7. Breeding History
As with all purebred dogs, you must find a reputable, caring, and conscientious breeder when adopting a Vizsla. This will significantly reduce the chance that your puppy will have health issues when it becomes an adult.
Regular veterinarian visits and checkups are the definitive methods of ensuring your Vizsla remains healthy. Ensuring they’ve been vaccinated is also critical, as well as keeping your Vizsla away from possible health risks like drinking from contaminated puddles or being exposed to sick or otherwise unhealthy animals.
The 4 Life Stages of a Vizsla
Puppy (0 – 6 months)
It’s critical that you socialize your Vizsla well as a puppy to prevent any aggression or anxiety issues once they become an adult. Socialization can begin around 5 weeks of age and continues at least until 12 weeks (if not longer).
Juvenile (6 – 18 months)
This period is when your Vizsla will realize that it’s part of your “pack” and will likely challenge you for dominance. For these reasons, you must train your Vizsla well and teach it that you’re the pack leader. If not, aggression issues may result. This is also the best time to have your puppy spayed or neutered so that their aggression and sexual behavior are decreased.
Mature Adult (18 months – 10 years)
Although Vizslas reach their full adult size between 6 and 8 months, they don’t fully mature until they reach about 2 years old. If they’ve been well-trained and socialized, a Vizsla will calm down and be well-behaved. However, an adult Vizsla will have nearly as much energy, often more, than a puppy.
Senior (10+ years)
Older Vizslas will begin to lose muscle mass, and their coat will also change color. Most will eat less and be less active, with less enthusiasm for playing games, going for walks, and other activities. Health conditions can also become more prevalent, as well as separation anxiety and potty issues. Senior Vizslas will also have more problems responding to commands and will see their eyesight and sense of smell diminished.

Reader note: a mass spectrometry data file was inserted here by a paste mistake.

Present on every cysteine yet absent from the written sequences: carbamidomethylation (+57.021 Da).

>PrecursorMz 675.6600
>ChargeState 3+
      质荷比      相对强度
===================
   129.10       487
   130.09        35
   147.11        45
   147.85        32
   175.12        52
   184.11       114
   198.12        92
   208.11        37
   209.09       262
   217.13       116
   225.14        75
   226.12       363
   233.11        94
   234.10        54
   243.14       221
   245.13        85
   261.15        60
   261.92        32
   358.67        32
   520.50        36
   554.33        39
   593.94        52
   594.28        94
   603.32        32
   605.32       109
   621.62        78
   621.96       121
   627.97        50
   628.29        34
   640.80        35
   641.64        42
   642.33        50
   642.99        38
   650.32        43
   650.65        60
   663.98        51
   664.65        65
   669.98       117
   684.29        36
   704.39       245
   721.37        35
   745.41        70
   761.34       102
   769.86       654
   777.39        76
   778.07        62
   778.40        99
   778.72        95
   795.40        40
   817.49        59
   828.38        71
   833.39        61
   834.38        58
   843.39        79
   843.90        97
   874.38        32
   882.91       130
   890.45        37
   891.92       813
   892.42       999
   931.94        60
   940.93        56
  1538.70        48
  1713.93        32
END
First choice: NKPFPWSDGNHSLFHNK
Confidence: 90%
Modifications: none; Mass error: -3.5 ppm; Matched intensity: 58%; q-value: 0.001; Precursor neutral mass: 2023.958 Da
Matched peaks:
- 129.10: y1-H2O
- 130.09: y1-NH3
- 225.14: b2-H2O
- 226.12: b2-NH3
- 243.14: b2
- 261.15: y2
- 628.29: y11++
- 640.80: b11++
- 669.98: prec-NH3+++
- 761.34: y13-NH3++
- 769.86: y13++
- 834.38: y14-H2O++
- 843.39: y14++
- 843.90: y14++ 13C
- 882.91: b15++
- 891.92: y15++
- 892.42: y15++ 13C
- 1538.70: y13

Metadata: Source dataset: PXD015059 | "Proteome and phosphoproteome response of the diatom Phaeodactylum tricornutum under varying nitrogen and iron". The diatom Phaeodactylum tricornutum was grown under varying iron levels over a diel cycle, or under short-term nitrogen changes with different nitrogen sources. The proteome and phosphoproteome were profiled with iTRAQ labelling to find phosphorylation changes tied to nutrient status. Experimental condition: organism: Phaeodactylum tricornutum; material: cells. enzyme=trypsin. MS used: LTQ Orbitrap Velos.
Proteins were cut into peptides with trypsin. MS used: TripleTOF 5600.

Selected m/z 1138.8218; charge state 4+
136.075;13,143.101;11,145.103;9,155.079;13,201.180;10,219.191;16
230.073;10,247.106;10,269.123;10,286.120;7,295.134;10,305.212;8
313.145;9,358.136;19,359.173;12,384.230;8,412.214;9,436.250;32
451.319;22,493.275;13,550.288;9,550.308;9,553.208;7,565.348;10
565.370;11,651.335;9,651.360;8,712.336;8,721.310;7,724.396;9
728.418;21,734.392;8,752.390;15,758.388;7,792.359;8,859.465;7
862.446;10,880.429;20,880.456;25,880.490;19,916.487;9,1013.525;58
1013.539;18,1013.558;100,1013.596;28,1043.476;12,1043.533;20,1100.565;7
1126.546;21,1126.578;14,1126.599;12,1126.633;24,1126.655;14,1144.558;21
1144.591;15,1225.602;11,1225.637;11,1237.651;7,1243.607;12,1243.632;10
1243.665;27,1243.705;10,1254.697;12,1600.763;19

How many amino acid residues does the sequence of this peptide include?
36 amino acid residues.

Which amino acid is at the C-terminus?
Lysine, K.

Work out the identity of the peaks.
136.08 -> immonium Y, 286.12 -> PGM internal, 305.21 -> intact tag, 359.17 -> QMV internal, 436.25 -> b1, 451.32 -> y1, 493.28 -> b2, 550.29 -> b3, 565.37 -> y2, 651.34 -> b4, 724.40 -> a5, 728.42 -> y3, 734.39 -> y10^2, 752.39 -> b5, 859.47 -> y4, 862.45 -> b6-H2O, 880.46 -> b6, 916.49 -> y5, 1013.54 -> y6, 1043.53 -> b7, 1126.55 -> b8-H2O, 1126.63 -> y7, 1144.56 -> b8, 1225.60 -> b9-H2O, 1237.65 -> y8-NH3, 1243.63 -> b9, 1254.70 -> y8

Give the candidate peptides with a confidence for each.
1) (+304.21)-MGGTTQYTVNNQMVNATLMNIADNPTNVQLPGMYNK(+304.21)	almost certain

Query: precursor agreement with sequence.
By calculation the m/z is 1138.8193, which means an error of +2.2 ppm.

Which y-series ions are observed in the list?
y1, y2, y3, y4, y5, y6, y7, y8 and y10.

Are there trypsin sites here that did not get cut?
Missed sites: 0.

How to Tell Your Vizsla’s Age
Like most dogs, there are telltale signs that a dog is young, middle-aged, or older. However, unless you know your Vizslas birthday or purchased them from a breeder, determining its exact age will be difficult. The best things to check are their teeth, coat, and eyes, which will all show signs of aging. Your pet’s paw pads and energy level are also helpful in determining if they’re young or older. Missing or damaged teeth, cloudy eyes, and mobility problems typically indicate that a Vizsla is a senior. For a more accurate estimation, visit your vet for an examination.
Vizslas are longer-lived dogs than most breeds and can live 15 years. They don’t suffer from many genetic issues, which further enhances their longevity. It’s worth repeating that Vizslas are active dogs requiring a lot of mental and physical stimulation to remain healthy and live longer lives.
When well cared for, the typical Vizsla will be around for a long time and be a wonderful, affectionate, and fun-loving pet that will stick by your side through thick and thin.
Featured Image Credit: Vizslafotozas, Pixabay